Do you think the EU and the United Kingdom will have parted ways until 2023?
In the end, I don’t think so. If you talk to responsible and well-informed people in civil society, at the universities, in business, most people see very clearly that the UK is a lot better off within the EU. Unfortunately we have a political class that largely seems to lack these insights. They don’t seem to understand the most basic notions of how international relations and negotiations work. Also, we have a press deeply hostile to European integration, largely owned by people not based in the UK that pursues its own particular agenda, that is persistently telling blatant lies about the EU. The Leveson Report into the culture, practice and ethics of the press is full of evidence for this.
How could the scenario of UK leaving the EU unfold?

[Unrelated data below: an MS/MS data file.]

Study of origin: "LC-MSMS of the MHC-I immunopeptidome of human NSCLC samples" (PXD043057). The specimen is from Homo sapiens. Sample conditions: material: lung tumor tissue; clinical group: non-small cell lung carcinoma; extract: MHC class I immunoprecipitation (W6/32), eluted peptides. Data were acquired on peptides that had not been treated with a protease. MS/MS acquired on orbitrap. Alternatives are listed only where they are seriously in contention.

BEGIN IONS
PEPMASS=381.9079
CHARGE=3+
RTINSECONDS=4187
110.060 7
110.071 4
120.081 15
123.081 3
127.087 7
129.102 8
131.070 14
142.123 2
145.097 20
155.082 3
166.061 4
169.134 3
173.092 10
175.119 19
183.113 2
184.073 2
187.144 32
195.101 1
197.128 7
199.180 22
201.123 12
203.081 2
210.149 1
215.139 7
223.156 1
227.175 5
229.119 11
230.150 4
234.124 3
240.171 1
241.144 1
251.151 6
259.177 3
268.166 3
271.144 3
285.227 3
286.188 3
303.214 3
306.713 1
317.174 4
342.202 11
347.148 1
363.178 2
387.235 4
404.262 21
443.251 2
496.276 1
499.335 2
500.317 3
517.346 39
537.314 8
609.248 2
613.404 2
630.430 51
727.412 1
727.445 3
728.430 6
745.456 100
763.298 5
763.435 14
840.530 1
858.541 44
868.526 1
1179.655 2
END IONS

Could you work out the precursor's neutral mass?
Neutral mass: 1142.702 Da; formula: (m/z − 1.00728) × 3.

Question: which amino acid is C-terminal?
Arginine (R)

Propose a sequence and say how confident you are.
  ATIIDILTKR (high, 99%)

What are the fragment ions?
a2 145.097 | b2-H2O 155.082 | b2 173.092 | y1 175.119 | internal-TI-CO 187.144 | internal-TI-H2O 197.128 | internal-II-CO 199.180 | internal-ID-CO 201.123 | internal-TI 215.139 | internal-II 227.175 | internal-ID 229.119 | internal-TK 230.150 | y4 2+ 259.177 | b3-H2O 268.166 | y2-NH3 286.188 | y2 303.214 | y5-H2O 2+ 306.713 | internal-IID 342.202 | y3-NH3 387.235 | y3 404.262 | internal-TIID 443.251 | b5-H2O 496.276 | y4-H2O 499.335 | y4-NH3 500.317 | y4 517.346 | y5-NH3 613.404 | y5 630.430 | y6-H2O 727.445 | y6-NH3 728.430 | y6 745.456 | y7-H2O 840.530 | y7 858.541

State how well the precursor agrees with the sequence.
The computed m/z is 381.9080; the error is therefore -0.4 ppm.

The next significant electoral milestone in the UK will be the European Parliament elections in 2014. It’s expected that the fiercely anti-European United Kingdom Independence Party will do extremely well. UKIP will win at least a third of the seats in England, maybe even half of them. That’s what Tory politicians are thinking about when they play around with this idea of promising a referendum after the next general election, which will be in 2015. But there is one thing that makes things difficult, and that is the referendum on Scottish independence, which will be held in late 2014.
How do these elections interact?
Some people think, and I think that is a plausible notion, that the decision of Scottish voters will be affected not so much by whether or not the next election will lead to the UK leaving the EU, but by visceral feelings amongst the Scottish electorate about there is going to be another Tory government. If it looks likely that there will be a Tory majority in 2015, that might well affect the way people vote in the Scottish referendum quite substantially ...Zum vollständigen Artikel